"He didn't want too much dialogue; he didn't want me to worry about characterization or story—all he wanted was a lot of action," Lee told CBR. "He said to me 'All these readers care about is action."
When he was asked to create a new superhero team in response to DC's updated Flash, he decided it would be his last project and set out to make a statement.
The superhero team he created was The Fantastic Four, which landed far from the mindless action his publisher had hoped for as he upped the complexity of the language and gave each of the heroes real world problems.
The 1961 comic book was a huge success and introduced readers to a realism they had never seen before. More importantly, Lee's successful innovation rekindled his love for writing comics.
"It became fun when I was able to do the kind of stories I wanted instead of the kind of stories my publisher wanted me to do," he told CBR. "From that point on, it was fun, it was exciting, and I loved every minute of it."
6. He created the "Marvel method"
Stan Lee was the first to use what is now known as the "Marvel Method" in creating his comics. Instead of scripting an entire book before it was illustrated, Lee would explain to an artist what was going to take place in each issue and fill in the dialogue afterward.
7. Stan Lee was making cameos long before Marvel movies
Stan Lee has appeared in over 30 Marvel movies but the self-proclaimed "cameo artist" was rubbing shoulders with superheroes long before the movie deals.
His first appearance in the Marvel comics came in an early issue of Fantastic Four, in which a meeting with artist Jack Kirby is interrupted by Doctor Doom, who commands Lee to lure the Fantastic Four into a trap.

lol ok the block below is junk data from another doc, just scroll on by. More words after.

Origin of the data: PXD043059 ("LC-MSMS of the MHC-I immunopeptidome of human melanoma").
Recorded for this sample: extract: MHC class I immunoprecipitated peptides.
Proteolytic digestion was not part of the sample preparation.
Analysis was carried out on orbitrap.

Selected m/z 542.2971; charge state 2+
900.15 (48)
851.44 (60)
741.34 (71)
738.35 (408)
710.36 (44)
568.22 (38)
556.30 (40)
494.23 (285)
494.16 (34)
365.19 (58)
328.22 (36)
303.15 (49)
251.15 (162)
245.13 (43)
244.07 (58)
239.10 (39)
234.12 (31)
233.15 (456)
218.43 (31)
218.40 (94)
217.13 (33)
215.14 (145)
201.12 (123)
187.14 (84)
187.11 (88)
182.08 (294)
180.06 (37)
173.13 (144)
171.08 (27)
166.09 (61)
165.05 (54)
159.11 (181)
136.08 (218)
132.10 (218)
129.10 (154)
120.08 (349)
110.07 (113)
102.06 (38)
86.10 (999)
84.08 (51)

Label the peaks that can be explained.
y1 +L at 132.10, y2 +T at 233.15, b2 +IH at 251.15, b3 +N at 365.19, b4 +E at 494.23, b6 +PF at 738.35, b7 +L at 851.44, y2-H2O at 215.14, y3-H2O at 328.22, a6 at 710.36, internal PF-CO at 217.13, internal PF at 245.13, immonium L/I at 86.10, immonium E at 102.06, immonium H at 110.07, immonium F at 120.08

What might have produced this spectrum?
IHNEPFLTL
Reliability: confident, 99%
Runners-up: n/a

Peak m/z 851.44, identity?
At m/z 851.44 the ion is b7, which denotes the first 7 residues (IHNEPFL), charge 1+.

"The artists back then would draw me in as a joke or just to have fun," Lee told Business Insider. "And I would put some dialogue balloons there and it looked as if I intended it. I didn't try to do cameos in those days."
Today, Lee's cameos range from casual onlooker to interacting with the cinematic heroes he originally dreamed up. But no matter how insignificant his cameos may seem, the creator of the Marvel universe doesn't underestimate his influence on ticket sales.
"When people don't see my cameo in a movie, they buy another ticket to see the film again so they can find me," Lee told CBR.
Watch Stan Lee's Marvel cameos here
8. He's a philanthropist
Whether he was aware of it or not at the time, Stan Lee introduced a new way of reading to an entire generation and added an education component to his comics as well by upping the complexity of his writing.
In 2010, the creator of Marvel decided to address literacy more directly, creating The Stan Lee Foundation, a non-profit organization that provides access to literacy, education and the arts in the United States.
In an interview with Fox News, Lee explains why comics are such an essential tool for promoting literacy.
"Children who wouldn't normally be readers, they're not going to want to read a book. But they're intrigued by the pictures in a comic book and in order to really understand the story you have to be able to read the words so they force themselves to do it."
9. He tried to find real life superheroes
In a documentary television series called Stan Lee's Superhumans, the Marvel creator and host Daniel Browning Smith travel the world searching for people with extraordinary abilities.
In the episode above, they investigate Guy Bavli, a man who claims to possess telekinesis powers.